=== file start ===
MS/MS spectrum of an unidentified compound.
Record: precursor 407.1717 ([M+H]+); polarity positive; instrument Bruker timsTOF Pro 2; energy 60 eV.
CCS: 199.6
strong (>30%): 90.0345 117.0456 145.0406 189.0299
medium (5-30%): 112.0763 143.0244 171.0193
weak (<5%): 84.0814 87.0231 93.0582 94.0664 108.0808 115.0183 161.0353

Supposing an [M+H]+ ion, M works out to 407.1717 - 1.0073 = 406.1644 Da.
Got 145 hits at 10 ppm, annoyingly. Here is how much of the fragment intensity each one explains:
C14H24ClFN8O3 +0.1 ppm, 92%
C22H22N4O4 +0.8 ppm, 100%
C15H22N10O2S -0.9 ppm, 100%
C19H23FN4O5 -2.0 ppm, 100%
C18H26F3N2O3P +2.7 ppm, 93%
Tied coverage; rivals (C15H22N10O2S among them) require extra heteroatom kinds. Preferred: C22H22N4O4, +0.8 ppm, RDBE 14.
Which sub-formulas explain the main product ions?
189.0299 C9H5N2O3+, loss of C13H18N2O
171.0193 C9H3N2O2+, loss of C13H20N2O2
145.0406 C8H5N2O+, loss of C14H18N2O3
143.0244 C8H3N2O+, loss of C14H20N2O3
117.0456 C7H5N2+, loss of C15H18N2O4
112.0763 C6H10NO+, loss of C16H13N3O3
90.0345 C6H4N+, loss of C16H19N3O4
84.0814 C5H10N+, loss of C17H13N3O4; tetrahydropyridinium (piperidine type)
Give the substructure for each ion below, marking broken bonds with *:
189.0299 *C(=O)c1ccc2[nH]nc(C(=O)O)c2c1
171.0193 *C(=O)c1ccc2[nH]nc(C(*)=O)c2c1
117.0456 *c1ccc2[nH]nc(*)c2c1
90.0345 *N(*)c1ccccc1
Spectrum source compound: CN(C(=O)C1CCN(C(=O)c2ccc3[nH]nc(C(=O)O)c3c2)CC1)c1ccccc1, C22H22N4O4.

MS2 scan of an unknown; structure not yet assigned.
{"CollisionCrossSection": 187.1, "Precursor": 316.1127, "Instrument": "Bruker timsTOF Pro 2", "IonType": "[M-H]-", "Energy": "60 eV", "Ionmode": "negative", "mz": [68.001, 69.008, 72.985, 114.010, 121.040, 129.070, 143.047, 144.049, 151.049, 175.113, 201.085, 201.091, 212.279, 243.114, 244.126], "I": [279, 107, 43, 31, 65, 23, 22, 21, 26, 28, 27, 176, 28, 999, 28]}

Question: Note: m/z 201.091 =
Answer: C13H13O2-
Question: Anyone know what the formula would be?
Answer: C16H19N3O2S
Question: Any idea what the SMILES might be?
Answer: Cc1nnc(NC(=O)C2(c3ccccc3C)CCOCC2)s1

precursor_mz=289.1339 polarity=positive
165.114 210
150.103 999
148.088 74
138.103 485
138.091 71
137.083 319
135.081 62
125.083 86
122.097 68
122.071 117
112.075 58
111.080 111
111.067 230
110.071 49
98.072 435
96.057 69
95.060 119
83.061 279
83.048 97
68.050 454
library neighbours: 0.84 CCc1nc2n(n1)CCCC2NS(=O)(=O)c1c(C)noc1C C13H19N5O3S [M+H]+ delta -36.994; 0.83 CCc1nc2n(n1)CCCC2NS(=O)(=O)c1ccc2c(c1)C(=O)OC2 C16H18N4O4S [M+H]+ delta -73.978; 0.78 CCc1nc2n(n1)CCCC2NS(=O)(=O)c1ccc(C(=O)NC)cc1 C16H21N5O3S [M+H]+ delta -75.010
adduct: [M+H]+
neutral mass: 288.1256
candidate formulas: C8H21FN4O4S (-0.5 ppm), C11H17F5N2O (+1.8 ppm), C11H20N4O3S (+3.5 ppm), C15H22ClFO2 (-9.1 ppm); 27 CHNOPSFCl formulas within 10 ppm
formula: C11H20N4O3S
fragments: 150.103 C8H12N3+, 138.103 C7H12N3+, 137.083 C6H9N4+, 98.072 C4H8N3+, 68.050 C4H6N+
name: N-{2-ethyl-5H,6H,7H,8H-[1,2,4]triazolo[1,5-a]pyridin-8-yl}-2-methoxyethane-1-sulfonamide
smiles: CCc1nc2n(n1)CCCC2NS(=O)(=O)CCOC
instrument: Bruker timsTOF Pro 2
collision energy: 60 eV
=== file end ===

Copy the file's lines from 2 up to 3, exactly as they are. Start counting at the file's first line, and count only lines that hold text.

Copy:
Record: precursor 407.1717 ([M+H]+); polarity positive; instrument Bruker timsTOF Pro 2; energy 60 eV.
CCS: 199.6